· As far as PLOSIVES /p, t, k, b, d, g/ are concerned, in general the two phonetic systems are equivalent. Both languages have the same phonemes, although Spanish has got /d, g/ in word-final position. There are differences in articulation. /p, t, k/ are aspirated in English but not in Spanish and /t, d/ are alveolar in English and dental in Spanish.

Spanish also has the sound / / as in ‘cueva’, ‘apto’.

· The FRICATIVES /f, , s, z/ are similar, but in Spanish are voiceless. Spanish has also the /j, x/ sound as in ‘mayo’, caja’.

· The AFFRICATE /d / does not exist in Spanish and the /t / is voiceless.

· The NASAL /m, n,n/ occurs in both languages. The Spanish system also has the / / as in ‘año’, not found in English.

· The APPROXIMANTS /l, r, j, w/ are in both languages. Apart from these, Spanish has an additional palatal lateral / / as in ‘silla’, but it lacks the dark /l/. The Spanish /r/ is a vibrant sound and the /r/ is a multiple vibrant ‘perro’


English has 24 consonant phonemes, whereas Catalan has 28.

ENGLISH: /p, t, k, b, d, g, f, v, , , s, z, t , d , h, m, n, n, l, r, h, j, w/

CATALAN: /p, t, k, b, d, g, , , , f, s, z, , , , ts, tz, t , d , m, n, n, n, , l, r, rr, w/ .

· As far as the PLOSIVES are concerned, in genera, the two phonetic systems are equivalent. But Catalan has an extra sound / / as in ‘faba’, ‘cova’ and / / as in ‘vagó’, ‘cargol’.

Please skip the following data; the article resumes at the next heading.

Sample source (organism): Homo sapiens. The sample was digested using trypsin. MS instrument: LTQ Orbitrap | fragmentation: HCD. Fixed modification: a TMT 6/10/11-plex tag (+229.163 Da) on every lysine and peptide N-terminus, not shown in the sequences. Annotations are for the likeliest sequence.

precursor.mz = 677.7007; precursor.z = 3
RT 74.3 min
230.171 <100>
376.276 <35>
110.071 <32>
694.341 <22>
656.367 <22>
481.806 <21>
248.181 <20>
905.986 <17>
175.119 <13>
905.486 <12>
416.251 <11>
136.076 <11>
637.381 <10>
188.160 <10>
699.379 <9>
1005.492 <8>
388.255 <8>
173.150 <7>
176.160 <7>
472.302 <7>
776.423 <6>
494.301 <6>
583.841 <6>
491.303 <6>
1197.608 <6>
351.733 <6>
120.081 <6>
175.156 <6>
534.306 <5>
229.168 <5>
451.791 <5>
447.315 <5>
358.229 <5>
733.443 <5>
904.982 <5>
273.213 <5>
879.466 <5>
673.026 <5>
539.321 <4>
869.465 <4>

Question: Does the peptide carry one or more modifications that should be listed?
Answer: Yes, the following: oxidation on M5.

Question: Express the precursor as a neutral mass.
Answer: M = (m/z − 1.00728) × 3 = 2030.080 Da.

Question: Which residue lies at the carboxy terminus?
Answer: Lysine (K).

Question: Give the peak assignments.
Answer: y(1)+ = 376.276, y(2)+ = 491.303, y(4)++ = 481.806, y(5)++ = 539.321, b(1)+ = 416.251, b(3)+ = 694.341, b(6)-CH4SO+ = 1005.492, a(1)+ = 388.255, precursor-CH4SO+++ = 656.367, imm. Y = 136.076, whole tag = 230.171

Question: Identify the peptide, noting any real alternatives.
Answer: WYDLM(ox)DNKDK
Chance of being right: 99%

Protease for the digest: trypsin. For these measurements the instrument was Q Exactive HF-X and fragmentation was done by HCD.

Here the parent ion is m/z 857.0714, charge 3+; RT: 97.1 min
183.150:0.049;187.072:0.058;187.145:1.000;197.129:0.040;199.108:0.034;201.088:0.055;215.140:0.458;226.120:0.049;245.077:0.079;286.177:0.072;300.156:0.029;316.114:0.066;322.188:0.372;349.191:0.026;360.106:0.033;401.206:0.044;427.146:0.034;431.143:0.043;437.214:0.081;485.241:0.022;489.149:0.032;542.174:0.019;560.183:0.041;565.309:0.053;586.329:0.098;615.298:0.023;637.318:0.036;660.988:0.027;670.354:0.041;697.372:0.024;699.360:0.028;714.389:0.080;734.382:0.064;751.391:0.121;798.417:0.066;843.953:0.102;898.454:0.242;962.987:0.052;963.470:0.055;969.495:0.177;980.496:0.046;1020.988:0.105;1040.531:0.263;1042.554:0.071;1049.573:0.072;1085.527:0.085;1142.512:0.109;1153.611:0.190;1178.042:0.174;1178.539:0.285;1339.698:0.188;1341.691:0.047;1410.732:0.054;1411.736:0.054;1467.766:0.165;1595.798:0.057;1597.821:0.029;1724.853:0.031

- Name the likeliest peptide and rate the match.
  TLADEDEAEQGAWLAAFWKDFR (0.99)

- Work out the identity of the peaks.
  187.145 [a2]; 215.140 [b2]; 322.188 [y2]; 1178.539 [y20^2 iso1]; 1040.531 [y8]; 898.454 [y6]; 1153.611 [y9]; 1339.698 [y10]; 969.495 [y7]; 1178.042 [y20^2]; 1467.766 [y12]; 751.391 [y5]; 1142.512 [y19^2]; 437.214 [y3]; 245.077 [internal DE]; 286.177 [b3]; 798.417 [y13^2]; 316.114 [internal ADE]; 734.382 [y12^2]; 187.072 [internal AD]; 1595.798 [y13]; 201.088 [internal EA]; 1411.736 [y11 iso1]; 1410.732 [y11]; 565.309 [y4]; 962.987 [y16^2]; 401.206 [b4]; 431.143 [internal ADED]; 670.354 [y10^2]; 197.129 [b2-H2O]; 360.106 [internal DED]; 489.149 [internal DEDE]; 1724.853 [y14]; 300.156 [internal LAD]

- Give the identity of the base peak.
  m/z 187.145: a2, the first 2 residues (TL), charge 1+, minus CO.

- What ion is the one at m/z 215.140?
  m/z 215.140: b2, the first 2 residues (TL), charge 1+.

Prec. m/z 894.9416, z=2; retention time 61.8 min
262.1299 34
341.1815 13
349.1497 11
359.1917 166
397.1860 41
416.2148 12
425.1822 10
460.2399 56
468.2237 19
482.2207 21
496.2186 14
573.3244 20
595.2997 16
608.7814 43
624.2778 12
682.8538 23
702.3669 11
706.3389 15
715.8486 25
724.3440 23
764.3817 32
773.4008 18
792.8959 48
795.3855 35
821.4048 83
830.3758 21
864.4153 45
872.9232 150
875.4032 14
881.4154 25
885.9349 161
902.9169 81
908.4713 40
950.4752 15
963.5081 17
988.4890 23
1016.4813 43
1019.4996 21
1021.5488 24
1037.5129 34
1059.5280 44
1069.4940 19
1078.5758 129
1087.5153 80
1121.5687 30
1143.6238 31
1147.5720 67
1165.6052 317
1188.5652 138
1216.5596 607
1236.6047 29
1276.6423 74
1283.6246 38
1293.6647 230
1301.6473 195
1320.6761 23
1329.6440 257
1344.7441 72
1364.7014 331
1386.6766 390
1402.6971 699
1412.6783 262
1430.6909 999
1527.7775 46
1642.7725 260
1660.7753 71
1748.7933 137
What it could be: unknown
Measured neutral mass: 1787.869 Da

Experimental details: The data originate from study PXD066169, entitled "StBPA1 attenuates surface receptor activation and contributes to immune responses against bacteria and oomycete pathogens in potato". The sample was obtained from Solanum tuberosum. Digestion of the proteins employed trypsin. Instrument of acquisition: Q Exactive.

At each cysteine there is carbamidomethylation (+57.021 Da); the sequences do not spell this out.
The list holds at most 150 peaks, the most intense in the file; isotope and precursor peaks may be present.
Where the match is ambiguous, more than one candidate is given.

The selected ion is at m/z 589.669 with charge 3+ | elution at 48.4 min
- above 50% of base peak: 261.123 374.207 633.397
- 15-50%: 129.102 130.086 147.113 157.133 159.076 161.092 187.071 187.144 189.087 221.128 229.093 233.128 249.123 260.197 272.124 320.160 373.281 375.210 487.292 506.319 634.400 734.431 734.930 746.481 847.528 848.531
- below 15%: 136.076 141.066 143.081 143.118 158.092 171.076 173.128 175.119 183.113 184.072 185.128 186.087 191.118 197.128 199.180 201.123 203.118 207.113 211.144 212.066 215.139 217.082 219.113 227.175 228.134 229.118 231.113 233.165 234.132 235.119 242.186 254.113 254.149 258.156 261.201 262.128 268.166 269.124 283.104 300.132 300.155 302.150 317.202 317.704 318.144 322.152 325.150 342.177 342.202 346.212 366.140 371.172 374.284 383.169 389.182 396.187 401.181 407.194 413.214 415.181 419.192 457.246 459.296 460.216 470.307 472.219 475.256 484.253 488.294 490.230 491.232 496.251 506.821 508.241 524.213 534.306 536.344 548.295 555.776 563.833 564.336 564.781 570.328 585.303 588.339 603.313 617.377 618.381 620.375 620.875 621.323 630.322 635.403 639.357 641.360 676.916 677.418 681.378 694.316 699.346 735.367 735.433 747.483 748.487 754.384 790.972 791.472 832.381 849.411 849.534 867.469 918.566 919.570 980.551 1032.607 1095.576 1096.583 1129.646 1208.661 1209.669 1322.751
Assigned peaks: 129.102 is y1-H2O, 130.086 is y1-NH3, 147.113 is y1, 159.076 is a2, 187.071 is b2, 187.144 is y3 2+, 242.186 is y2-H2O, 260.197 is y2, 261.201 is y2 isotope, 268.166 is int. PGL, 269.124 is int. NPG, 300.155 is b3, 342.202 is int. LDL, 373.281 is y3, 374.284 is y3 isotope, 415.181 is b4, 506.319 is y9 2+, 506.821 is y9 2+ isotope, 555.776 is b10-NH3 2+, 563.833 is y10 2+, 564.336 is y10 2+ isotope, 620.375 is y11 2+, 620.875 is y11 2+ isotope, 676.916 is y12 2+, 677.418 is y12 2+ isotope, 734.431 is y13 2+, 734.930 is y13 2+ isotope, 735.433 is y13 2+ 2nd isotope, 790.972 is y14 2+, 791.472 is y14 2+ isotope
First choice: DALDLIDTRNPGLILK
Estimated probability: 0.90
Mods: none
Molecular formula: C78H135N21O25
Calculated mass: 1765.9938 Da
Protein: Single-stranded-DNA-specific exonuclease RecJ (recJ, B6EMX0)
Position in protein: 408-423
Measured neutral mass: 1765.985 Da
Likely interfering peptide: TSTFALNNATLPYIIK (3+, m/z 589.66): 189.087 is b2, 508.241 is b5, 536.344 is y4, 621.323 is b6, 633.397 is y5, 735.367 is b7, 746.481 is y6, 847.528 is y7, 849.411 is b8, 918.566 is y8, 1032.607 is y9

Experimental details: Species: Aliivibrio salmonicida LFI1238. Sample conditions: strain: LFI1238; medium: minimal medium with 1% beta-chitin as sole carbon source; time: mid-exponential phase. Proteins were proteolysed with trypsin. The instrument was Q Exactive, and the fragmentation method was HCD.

· The FRICATIVES / , / do not exist in Catalan, but there is another sound /j/ as in ‘iode’, ‘joia’.

· Apart from the two AFFRICATIVES /t ,d / the Catalan phonological system also has /ts, tz/ as in ‘potser’, ‘dotze’.

· The NASAL consonant sounds /m, n, n/ are also found in Catalan, but also the /n/ as in ‘any’.

· The LATERAL sound /l/ Catalan also has / / as in ‘lliri’, ‘callar’.

· Concerning the APPROXIMANTS the /r/ sound is more vibrant than the English one, but less than the Spanish. And /w/ and /j/ in initial position are closer to the English semi-vowels.

In terms of foreign language instruction pronunciation must play an important role in our classes. Pronounce words correctly it is really important.

Students may found difficulties in the pronunciation of some fricative and affricate consonant sounds because some of them are voiceless in Spanish and Catalan. Another problem may be the pronunciation of the /r/ sound, because it is a vibrant sound, both in Spanish and Catalan.

To improve pronunciation many things can be done such as: minimal pair, odd the wrong one, chants, songs.